|Optoma H79 DLP Video Projector|
|Home Theater Front Projectors DLP Projectors|
|Written by Brian Kahn|
|Friday, 01 July 2005|
Page 2 of 3
While watching “Spider-Man” (Columbia/TriStar Home Entertainment) again on DVD, I noted the H79 on the GreyHawk screen did not produce colors quite as vibrant as did the recently reviewed InFocus 7205 on a DaLite 1.0 gain screen. I substituted a Studiotek 130 1.3 gain screen with the Optoma and the vibrancy was noticeably increased. I personally found the Optoma’s colors on the GreyHawk Reference screen to be very natural-looking and compelling. Moving to the darker scenes, I noticed better performance from the Optoma, including better apparent resolution and fewer dithering artifacts on the lower gain screen. It is essential that you select the correct screen for your room when you invest this kind of money into a video projector.
Next I viewed chapters 27 and 28 from “Shakespeare in Love” (Miramax Home Entertainment). The Optoma was just as sharp as the InFocus and did a better job with the details in the darker uniforms and shadows. The picture detail in the embroidery was good but not great, with some flickering when viewed through the component inputs. This was reduced noticeably when viewed through the 720p HDMI input.
Looking at “Toy Story” (Disney Home Entertainment), the picture uniformity across large fields of the same color was very good. Some minimal noise was noticeable on the component inputs, but not the HDMI 720p input and with the projector in native mode. The darker fields were much cleaner on the Optoma, demonstrating the ability of the new DarkChip3 with darker scenes.
I then watched a bit of “I, Robot” (Fox Home Entertainment) in component input, using the Optoma’s scaler, and then again with the 720p HDMI output, bypassing the internal Optoma scaler. The 720p test was slightly sharper that the Optoma scaler. I found that, as with the other movies viewed, when watching through the HDMI input, the picture was slightly sharper. I confirmed this by doing the same thing with “The Lord of the Rings: The Return of the King” (New Line Home Entertainment). When Frodo, Sam and Gollum are approaching the gates of Mordor, the scene was sharper and appeared to have more depth seen through the HDMI input than it did when viewed through the component inputs.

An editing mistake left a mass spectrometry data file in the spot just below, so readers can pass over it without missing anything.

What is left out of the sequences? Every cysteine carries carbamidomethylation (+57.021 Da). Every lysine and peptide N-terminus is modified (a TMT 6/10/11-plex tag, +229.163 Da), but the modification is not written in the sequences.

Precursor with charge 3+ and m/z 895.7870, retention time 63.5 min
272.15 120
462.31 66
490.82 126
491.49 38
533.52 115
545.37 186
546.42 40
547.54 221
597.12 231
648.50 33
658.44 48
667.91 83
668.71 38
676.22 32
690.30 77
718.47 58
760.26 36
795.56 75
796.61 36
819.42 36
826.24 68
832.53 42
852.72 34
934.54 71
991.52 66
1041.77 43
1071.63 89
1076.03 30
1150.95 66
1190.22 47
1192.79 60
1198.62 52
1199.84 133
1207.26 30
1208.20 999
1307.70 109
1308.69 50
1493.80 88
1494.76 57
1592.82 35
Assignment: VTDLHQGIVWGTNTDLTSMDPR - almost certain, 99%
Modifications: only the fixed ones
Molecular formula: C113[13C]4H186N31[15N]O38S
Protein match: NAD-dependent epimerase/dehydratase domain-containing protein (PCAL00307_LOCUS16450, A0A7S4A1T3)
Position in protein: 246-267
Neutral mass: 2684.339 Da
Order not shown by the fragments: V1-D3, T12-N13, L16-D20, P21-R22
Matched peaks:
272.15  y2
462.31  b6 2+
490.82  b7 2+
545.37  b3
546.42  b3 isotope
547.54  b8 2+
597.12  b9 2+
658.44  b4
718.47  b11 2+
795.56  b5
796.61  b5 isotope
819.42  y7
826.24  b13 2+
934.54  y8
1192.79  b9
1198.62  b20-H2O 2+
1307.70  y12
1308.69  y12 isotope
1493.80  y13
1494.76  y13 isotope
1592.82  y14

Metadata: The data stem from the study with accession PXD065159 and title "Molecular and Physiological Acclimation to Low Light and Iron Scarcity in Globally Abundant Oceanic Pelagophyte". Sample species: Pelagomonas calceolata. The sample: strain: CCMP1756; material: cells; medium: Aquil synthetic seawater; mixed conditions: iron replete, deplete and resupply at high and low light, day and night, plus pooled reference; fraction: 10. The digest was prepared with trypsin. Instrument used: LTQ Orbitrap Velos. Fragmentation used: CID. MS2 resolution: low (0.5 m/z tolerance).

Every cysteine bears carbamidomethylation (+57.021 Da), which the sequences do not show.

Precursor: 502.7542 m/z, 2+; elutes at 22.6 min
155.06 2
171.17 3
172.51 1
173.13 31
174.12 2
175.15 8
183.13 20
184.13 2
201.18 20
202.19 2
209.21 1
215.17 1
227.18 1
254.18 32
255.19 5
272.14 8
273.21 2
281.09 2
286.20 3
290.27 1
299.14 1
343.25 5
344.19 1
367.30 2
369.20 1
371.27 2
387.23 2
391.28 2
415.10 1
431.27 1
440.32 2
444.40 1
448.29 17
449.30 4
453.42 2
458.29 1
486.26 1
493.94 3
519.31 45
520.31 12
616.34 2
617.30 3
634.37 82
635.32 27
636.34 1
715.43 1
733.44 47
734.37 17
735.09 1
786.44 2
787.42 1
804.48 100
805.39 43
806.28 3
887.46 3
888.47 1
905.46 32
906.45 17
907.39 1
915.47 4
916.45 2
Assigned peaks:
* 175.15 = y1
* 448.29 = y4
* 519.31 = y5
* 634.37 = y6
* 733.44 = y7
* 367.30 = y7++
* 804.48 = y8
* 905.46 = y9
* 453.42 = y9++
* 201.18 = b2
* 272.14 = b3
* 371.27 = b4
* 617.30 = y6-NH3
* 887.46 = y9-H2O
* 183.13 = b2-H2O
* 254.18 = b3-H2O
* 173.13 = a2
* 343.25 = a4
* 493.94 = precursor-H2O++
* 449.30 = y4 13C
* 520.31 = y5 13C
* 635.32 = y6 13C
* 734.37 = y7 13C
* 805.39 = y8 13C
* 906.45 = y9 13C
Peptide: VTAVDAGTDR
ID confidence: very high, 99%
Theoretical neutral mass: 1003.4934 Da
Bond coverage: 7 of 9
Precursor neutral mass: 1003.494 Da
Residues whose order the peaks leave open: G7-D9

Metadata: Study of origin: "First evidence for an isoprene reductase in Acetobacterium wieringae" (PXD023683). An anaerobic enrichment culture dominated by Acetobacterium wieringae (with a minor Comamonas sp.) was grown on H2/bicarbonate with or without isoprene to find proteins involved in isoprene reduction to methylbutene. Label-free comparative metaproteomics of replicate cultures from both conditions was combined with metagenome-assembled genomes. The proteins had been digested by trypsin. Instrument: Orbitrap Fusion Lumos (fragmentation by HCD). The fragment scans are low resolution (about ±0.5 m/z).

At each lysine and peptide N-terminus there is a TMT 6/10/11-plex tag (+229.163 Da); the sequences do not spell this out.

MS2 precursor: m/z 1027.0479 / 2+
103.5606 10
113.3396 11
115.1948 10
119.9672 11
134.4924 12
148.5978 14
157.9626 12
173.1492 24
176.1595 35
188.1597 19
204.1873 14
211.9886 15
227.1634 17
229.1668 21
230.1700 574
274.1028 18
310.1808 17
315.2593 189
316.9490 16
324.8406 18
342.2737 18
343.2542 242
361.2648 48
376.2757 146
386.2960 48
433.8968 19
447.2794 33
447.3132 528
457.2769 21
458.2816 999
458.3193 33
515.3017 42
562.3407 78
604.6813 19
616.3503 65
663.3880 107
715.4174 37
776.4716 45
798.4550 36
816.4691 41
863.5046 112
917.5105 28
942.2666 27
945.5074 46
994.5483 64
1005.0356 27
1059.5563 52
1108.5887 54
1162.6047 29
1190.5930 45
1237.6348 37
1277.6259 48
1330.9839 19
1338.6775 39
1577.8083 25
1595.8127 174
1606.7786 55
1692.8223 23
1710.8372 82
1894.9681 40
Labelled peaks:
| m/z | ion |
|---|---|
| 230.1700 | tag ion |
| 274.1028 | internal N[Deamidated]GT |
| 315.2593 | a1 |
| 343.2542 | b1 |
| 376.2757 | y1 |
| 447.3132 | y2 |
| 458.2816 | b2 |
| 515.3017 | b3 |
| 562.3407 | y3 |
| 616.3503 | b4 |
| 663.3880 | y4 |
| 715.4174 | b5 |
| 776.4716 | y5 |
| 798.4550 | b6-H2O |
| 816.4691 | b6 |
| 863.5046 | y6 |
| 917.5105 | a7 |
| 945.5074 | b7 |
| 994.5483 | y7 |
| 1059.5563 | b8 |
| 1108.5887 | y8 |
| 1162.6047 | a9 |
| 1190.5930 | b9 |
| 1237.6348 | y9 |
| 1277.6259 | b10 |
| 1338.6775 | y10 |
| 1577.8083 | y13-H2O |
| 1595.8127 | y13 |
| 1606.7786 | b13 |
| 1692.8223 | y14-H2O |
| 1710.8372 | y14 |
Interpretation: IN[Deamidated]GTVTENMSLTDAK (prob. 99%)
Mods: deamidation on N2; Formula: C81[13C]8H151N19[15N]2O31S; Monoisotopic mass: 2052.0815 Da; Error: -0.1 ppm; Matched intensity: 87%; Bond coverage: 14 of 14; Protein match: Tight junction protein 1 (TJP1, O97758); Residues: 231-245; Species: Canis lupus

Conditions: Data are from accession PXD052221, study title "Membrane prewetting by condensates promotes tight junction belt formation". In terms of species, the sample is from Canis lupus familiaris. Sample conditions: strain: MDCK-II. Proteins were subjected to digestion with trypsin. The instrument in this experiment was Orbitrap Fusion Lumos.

I then switched to HDTV via DirecTV and again found a familiar episode of “24” to watch, as it has many dark scenes. The new DarkChip3-equipped H79 had greatly reduced dithering in the dark scenes when compared to similar projectors utilizing the prior generation chip. I also watched some high-definition sports and Discovery Channel and found the colors to be extremely natural, even compared to those produced by my CRT projector.
When watching 480i sources, I noted some twitching on moving images, not bad but an external scaler – even even a good but inexpensive doubler – would perhaps improve this aspect of performance. DVDO’s new scaler comes to mind for about $2,000. It is hard to judge 480i against 1080i HDTV, but most viewers still watch more 480i than anything else. It is hard to say that that you wouldn’t be happy watching a baseball game in SD (480i) or a movie not in HD. With really strong contrast from the new chipset, the Optoma hangs right in there with my older CRT projector, which is no small feat.
I spent some time going through the Silicon Optix test DVD and noted that the color gradations had smooth transitions, except on very dark colors. On the “Jaggies” test, the diagonal filter did okay but not great, showing jagged edges on the bottom of three bars and on low-angle diagonals. I noticed these artifacts when watching 480i television as well. The Optoma did well on the flag test, with only minor jaggies when using component inputs. After switching to the HDMI 720p input, the biggest notable difference was the increased detail in the brick building in the background. On the detail test, the grass looked great, as did the bridge. On the HDMI 720p input, the picture was slightly sharper. Moving to the noise reduction tests, the Optoma did very well when compared to stills, with very little noise on simulated television signals; it was slightly worse with noise on simulated film. The Optoma did a good job on all of the cadence tests. I did notice at times that, when using the internal scaler between scene changes, the image would lose its color and be displayed in black and white for a split second. I can only assume that this is related to the time that the scaler takes to lock onto the signal.
Overall, the internal Optoma processor did a relatively good job with scaling and noise processing. When I bypassed the scaler with the 720p HDMI signal, I thought that there was generally slightly better noise reduction and a bit more detail: these are small but noticeable differences.